As U.S. pushes for cybersecurity norms, civil society pushes for privacy norms
While the U.S. government pushes for the adoption of international norms on cybersecurity, including on questions of critical infrastructure protection, a grassroots effort is underway to establish binding international law to protect the rights of citizens from electronic surveillance, including the bulk collection of data exposed by NSA whistleblower Edward Snowden more than two years ago.
A campaign for a new global treaty against government mass surveillance – entitled the “The International Treaty on the Right to Privacy, Protection Against Improper Surveillance and Protection of Whistleblowers,” or the “Snowden Treaty” for short – was launched yesterday in New York. While the full text of the treaty is yet to be released, an executive summary calls on signatories “to enact concrete changes to outlaw mass surveillance,” increase efforts to provide “oversight of state surveillance,” and “develop international protections for whistleblowers.”
As reported yesterday at The Intercept, “Since the Snowden revelations there has been increasing public recognition of the threat to global privacy, with the United Nations announcing the appointment of its first Special Rapporteur on this issue in March, followed by calls for the creation of a new Geneva Convention on internet privacy.”
The treaty effort is being spearheaded by the global activist organization Avaaz, working closely with David Miranda, who was detained and interrogated by British authorities at Heathrow airport in 2013 in relation to his work exposing NSA and GCHQ abuses with his partner Glenn Greenwald.
“We sat down with legal, privacy and technology experts from around the world and are working to create a document that will demand the right to privacy for people around the world,” Miranda said. Pointing out that governments and private corporations are moving to protect themselves from spying and espionage, Miranda added that “we see changes happening, corporations are taking steps to protect themselves, and we need to take steps to protect ourselves too.”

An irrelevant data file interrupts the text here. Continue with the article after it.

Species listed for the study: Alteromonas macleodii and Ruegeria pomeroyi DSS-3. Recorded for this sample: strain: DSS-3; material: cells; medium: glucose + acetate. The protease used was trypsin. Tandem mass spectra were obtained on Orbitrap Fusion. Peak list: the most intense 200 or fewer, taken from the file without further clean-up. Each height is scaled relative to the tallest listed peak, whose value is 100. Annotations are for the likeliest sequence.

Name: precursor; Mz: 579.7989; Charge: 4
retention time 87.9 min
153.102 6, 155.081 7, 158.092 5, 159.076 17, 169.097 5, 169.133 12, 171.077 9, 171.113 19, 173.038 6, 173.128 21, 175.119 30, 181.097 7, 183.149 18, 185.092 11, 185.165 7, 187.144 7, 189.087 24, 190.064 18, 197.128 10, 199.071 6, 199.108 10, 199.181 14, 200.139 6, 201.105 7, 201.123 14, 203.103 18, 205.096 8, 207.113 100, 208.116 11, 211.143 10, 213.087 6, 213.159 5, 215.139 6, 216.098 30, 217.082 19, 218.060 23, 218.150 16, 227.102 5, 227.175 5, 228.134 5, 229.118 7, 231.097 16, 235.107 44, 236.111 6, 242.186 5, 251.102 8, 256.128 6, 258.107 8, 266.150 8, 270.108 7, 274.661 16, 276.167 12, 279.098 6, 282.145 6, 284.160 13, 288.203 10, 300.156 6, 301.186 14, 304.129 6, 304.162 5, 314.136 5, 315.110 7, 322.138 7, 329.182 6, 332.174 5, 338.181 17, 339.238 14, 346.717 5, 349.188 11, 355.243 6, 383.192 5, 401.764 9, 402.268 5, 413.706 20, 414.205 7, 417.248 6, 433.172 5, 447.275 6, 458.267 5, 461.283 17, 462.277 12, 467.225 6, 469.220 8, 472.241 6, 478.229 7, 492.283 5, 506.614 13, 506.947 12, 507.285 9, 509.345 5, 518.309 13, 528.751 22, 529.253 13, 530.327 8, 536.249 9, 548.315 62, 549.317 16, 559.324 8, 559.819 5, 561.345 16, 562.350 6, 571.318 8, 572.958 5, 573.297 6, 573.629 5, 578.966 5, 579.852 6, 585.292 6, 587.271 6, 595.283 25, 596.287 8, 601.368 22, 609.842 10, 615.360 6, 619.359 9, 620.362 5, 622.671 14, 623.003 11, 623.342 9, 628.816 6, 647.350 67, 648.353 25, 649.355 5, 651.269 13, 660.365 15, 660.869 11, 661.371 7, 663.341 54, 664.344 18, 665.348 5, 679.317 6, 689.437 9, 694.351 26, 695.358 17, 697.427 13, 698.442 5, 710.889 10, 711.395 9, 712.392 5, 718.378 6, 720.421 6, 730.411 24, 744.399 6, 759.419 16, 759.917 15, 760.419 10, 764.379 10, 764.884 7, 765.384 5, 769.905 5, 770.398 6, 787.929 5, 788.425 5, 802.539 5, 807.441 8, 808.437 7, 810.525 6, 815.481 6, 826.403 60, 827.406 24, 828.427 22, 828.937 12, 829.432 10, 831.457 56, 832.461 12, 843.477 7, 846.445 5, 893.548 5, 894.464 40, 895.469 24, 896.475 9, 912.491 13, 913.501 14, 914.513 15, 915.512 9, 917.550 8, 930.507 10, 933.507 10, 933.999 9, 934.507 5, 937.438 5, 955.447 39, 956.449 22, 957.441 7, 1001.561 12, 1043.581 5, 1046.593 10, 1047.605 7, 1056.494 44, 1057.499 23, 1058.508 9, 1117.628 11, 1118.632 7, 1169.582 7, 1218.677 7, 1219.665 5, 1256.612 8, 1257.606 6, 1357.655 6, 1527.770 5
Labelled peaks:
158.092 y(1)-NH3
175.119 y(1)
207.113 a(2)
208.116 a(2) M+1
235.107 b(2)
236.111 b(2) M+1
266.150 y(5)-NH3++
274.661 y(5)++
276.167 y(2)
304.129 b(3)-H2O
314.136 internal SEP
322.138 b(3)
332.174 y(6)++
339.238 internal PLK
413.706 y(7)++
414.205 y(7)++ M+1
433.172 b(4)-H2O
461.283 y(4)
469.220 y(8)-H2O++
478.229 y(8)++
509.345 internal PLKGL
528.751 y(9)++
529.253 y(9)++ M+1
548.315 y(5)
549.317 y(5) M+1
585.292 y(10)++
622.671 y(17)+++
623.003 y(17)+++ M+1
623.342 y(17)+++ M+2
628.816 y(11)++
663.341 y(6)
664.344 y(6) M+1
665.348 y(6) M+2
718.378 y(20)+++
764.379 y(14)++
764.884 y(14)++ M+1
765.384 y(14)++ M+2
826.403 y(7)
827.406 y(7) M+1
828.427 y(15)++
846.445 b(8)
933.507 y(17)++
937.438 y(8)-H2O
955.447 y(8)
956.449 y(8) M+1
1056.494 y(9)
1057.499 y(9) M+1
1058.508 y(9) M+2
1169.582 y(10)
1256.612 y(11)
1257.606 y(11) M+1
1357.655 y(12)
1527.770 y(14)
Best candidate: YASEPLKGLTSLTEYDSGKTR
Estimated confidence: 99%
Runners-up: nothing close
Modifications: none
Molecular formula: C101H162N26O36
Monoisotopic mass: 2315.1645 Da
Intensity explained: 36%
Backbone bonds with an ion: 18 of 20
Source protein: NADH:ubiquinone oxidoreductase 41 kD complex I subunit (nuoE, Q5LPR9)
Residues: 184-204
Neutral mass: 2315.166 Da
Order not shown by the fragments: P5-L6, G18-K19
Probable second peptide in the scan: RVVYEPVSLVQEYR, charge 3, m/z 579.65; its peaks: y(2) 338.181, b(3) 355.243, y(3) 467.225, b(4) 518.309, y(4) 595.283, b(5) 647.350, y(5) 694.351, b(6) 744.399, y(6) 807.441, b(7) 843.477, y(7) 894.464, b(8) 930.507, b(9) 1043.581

Snowden spoke via a video link at the event launching the campaign to say that the treaty effort is part of a larger movement to build popular pressure to convince governments to recognize privacy as a fundamental human right – a right already codified in the International Convention on Civil and Political Rights (ICCPR) and the Universal Declaration of Human Rights.
Although Article 17 of the ICCPR stipulates that “No one shall be subjected to arbitrary or unlawful interference with his privacy, family, home or correspondence, nor to unlawful attacks on his honour and reputation,” some advocates believe that further elaboration is needed to ensure the full protection of privacy rights. The UN Human Rights Committee has raised concerns with the United States that its surveillance activities may violate both Articles 17 and 19, but no real changes to policy have been made.
The treaty is also necessary, Snowden said, to ensure internationally guaranteed protections to whistleblowers such as himself. Snowden cited the threat of pervasive surveillance in the United States, stating that “the same tactics that the NSA and the CIA collaborated on in places like Yemen are migrating home to be used in the United States against common criminals and people who pose no threat to national security.”